On February 9th, 2023, Iowa House Republicans introduced Senate Study Bill 1145 (“SSB 1145”), Iowa’s equivalent of Florida’s ‘Don’t Say Gay’ law. Similar to Florida’s law, Section 13 of Iowa’s proposed bill provides: “[a] school district shall not provide any program, curriculum, material, test, survey, questionnaire, activity, announcement, promotion, or instruction of any kind relating to gender identity or sexual activity to students in kindergarten through grade three.”[1] While supporters of the bill claim it is intended to protect parents’ rights, keep parents informed, and “ensure[] that school employees can’t hide information about a student’s requested gender transition or identity from the child’s parents,”[2] in reality, this is yet another bill by Iowa Republicans targeting LGBTQ+ students.[3] Specifically, Iowa’s SSB 1145 takes Florida’s ‘Don’t Say Gay’ law to further extremes with two provisions.

First, SSB 1145 requires the forced outing of any minor students to their parents.[4] Under Section 16, school districts must “immediately notify the parent or guardian of a minor child . . . if any employee of the school district reasonably believes that the minor child has expressed a gender identity that is different from the biological sex listed on the minor child’s official birth certificate.”[5] This language requires employees to report any time they “reasonably believe” a child has expressed a gender identity; this suggests “expression” is more than a student explicitly telling an employee of their gender. Therefore, “expression” could potentially include an employee witnessing a behavior they believe expresses a certain gender identity, such as playing with dolls or wearing a dress, or an employee overhearing a conversation between students regarding gender identity. Forced reporting in these situations strips students of privacy at school, and could be particularly harmful when the students may already feel their home is an unsafe place for their gender expression. Data shows 56% of transgender youth reported previous suicide attempts.[6] Forced outing is likely to enlarge these statistics.[7]

Second, Section 16 of SSB 1145 would require school districts to “receive the prior written consent of the parent or guardian of a minor child. . . . before allowing any employee of the school district to address the minor child using a nickname or a pronoun that does not correspond to the biological sex that is listed on the minor child’s official birth certificate.”[8] Not only does this section provide another opportunity for forced outing, but it puts complete control of a student’s identity into the hands of a parent. A student cannot even choose a nickname without their parent’s permission. This section is facially discriminatory as only nicknames that do not “correspond with the [student’s] biological sex” require parental permission. This likely means Joseph may go by Joe but Joann may not, or Christopher may be called Chris but Christina may not.[9] Aside from the obvious impracticality of this section, the harmful goals are clear: “the legislation is driven by these parents’ vain wish that they can deny or change who their children are if only their school doesn’t affirm their gender identity or sexual orientation.”[10]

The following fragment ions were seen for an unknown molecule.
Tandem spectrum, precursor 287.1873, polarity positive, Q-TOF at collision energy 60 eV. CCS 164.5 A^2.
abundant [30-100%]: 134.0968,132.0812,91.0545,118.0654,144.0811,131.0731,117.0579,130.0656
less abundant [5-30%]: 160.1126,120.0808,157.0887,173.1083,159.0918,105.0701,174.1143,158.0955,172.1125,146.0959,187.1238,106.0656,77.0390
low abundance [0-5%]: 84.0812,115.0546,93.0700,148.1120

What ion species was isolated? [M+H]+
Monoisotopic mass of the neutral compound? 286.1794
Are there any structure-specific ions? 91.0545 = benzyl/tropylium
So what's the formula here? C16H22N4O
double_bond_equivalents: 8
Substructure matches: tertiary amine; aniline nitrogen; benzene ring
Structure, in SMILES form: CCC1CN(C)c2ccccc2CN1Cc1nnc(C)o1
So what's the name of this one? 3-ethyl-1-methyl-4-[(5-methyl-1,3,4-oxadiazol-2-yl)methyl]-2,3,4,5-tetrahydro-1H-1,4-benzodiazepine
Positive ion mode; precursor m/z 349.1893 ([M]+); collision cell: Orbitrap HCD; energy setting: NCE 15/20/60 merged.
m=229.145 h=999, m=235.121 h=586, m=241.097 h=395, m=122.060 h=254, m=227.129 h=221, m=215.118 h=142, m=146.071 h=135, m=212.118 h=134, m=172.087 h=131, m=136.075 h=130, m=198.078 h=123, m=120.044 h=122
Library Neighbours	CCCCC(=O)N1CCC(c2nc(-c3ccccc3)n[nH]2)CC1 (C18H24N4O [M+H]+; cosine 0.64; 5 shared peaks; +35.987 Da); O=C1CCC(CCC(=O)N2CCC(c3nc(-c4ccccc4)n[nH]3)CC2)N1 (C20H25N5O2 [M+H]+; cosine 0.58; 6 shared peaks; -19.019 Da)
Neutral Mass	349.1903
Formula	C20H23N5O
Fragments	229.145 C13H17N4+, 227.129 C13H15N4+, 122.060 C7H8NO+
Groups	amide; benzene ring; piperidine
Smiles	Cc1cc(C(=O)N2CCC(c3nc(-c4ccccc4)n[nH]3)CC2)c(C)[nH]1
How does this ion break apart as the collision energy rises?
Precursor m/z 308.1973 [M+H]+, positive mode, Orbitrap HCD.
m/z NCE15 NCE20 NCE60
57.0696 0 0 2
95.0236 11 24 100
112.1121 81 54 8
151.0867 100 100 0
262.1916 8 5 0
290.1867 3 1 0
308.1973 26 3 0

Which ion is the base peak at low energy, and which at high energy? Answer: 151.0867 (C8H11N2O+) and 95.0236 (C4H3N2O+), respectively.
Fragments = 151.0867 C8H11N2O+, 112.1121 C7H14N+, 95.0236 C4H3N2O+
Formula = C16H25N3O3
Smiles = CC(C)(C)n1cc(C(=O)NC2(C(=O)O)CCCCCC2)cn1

It is not yet known whether this bill will pass, however with the backing of Governor Kim Reynolds and a Republican majority in both the House and Senate, there is a possibility the bill will become law.[11] That being said, Florida’s ‘Don’t Say Gay’ law is already being litigated for its unconstitutionality,[12] providing a chance that U.S. courts may soon invalidate legislation such as SSB 1145. 

[1] S.S.B. 1145, 90th Cong. (Iowa 2023) (Senate Study Bill 1145 was introduced on February 9, 2023 and is currently undergoing subcommittee review).

[2] Tom Barton, Iowa House Republicans Introduce Their Version of Florida ‘Don’t Say Gay’ Bill, Quad-City Times (Jan. 31, 2023), https://qctimes.com/news/state-and-regional/govt-and-politics/iowa-house-republicans-introduce-their-version-of-florida-don-t-say-gay-bill/article_824934b1-1f0c-5ef5-8367-fb70c1a225e2.html [https://perma.cc/N4S7-FAT4].

[3] Just last year, Governor Kim Reynolds signed a Republican-backed law banning transgender girls from female sports. Devan Cole, Iowa Becomes Second State to Enact Anti-Trans Sports Ban this Year, CNN (Mar. 3, 2022, 7:08 PM), https://www.cnn.com/2022/03/03/politics/iowa-transgender-sports-ban/index.html [https://perma.cc/P7F4-R55G].

[4] See Peter Greene, In Iowa, Redefined Obscenity, Forced Outing, And Retraining Sessions, Forbes (Feb. 13, 2023, 2:12 PM), https://www.forbes.com/sites/petergreene/2023/02/13/in-iowa-redefined-obscenity-forced-outing-and-retraining-sessions/?sh=22fdf9e566fe [https://perma.cc/P5QR-QY5X].

[5] S.S.B. 1145, supra note 1.

[6] Ashley Austin, et al., Suicidality Among Transgender Youth: Elucidating the Role of Interpersonal Risk Factors 37 J. of Interpersonal Violence 1985, 1985 (2022).

[7] See Greene, supra note 4.

[8] S.S.B. 1145, supra note 1.

[9] See Kathie Obradovich, ‘Don’t Say Kim?’ Governor’s Bill Would Regulate Schools’ Use of Nicknames, Iowa Capital Dispatch (Feb. 13, 2023), https://iowacapitaldispatch.com/2023/02/13/dont-say-kim-governors-bill-would-regulate-schools-use-of-nicknames [https://perma.cc/985D-UF7G].

[10] Id.

[11] Id.

[12] We The People, The Constitutionality of Florida’s Education Bill, National Constitution Center (Apr. 14, 2022) https://constitutioncenter.org/news-debate/podcasts/the-constitutionality-of-floridas-education-bill [https://perma.cc/5JE2-2A9V].

Friday, February 24, 2023